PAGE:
To The Wonder Competition

To The WonderWin a DVD bundle to celebrate the release of Terence Malick’s To The Wonder in cinemas this Friday, 22nd February 2013.

To The Wonder is the latest acclaimed film from Terrence Malick, the legendary director of The Tree of Life, Badlands and Days Of Heaven. The film is centred on Neil (Ben Affleck, Argo), a man who is torn between two loves: Marina (Olga Kurylenko, Quantum of Solace), the European woman who comes to United States to be with him, and Jane (Rachel McAdams, Midnight in Paris), the old flame he reconnects with from his hometown. Neil’s doubts about his life and loves are reflected in the crisis of faith experienced by Father Quintana (Javier Bardem, Skyfall), who only sees pain and the loss of hope in the world.

In To The Wonder, Malick explores how love and its many phases and seasons – passion, sympathy, obligation, sorrow, indecision – can transform, destroy, and reinvent lives.

To win a DVD goodie bag courtesy of Studio Canal including Take This Waltz, Searching for Sugar Man and Blue Valentine answer the following question:

Which film did To The Wonder star Ben Affleck recently direct?

1) Fargo

2) Argo

3) Cargo

To enter, send an email to contact@iheartthetalkies.com with the answer, your name and full postal address by 12th March 2013. Please put ‘To The Wonder’ as the subject title.

Terms and Conditions

1. Open to UK residents only.

2. Competition closes at 23.59 on 12th March 2013. Entries received after this time will not be counted.

3. Winners will be selected at random. Successful entrants will be contacted via email by 22nd March 2013. If you do not here from I Heart The Talkies by this time, please assume you have not been successful.

The Tree Trailer

The Tree, not to be confused with The Tree of Life, is out in cinemas on 5th August 2011. The film is based on the novel Oh Father Who Art in the Tree by Judy Pascoe. The film is the second feature from director Julie Bertucelli and stars Charlotte Gainsbourg. From the above trailer, the film looks beautifully shot. Given the themes, it may well be a bit of a weepie…

Film Review: The Tree of Life

Some will be utterly captivated by The Tree of Life. For others, it will be the longest 2 hours 18 minutes of their lives. But most will probably fall somewhere in between these two polemics.

Living with his parents and two younger brothers in 1950s Texas, Jack is on the cusp of adolescence. He has a sometimes difficult relationship with his father, which continues into his adult years. Over the course of time, Jack’s interactions with his parents and his siblings change…

To fully engage with The Tree of Life, an emotional reaction is really required. Without this, it is difficult to become involved with the film. Moreover, Terrence Malick’s film may feel overlong or meandering for those who do not feel an emotional response to it. Nevertheless, Tree of Life has many admirable qualities, which are enough to compensate viewers who do not feel a resonance with the picture.

Malick’s direction is sublime. He appears not to have overlooked a single detail. Every shot is carefully crafted; the care that went into making the film is palpable. Furthermore, with Tree of Life, Malick has extracted great performances from his cast, getting the best out of his actors.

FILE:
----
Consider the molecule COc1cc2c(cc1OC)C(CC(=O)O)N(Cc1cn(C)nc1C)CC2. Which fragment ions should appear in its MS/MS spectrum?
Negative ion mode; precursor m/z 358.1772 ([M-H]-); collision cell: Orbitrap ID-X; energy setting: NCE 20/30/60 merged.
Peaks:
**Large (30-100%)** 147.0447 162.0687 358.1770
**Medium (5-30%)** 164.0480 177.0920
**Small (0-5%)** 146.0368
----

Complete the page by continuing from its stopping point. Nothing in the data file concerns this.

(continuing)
There is something incredibly natural about the family at the centre of the film. Their behaviour, personalities and interactions with one another are completely convincing. The story seems incidental, but only because that is the way it has been fashioned. There is some nice contrasts between the central narrative and the more abstract elements of the film.

Tree of Life is comparable to an exercise in photography. Malick and cinematographer Emmanuel Lubezki capture some absolutely beautiful imagery. There is a definite sense of awe with the shots of the planet and space. However, the cinematography is just as great in the intimacy with that it creates. Particularly in the scenes of Jack as a toddler and small child, the film produces some wonderful and authentic-looking shots.

Jessica Chastain is fantastic as Jack’s mother. She conveys the warmth of the character well, as well as her ethereal nature. Brad Pitt is also great as Mr O’Brien. His interaction with the boys is wholly believable. Hunter McCracken is excellent as the child Jack, offering an accomplished performance.

The Tree of Life should be seen on the big screen to truly appreciate the magnificent visuals. Those who find resonance in the film will likely be moved. Those who do not may be put off by the glacial pace. Even without a connection to the themes, Malick’s film is a worthwhile endeavour.

The Help Trailer

The Help, based on the best-selling book by Kathryn Stockett, is released on 28th October 2011. I haven’t read the novel as I am allergic to books without illustrations, so I have no idea how the film adaptation will compare. Nonetheless, the film boasts a great cast which includes Emma Stone, Viola Davies and Jessica Chastain, fresh from her terrific performance in The Tree of Life. The trailer looks rather interesting; the film is obviously tackling a serious subject matter, but it seems as if there will also be some humour.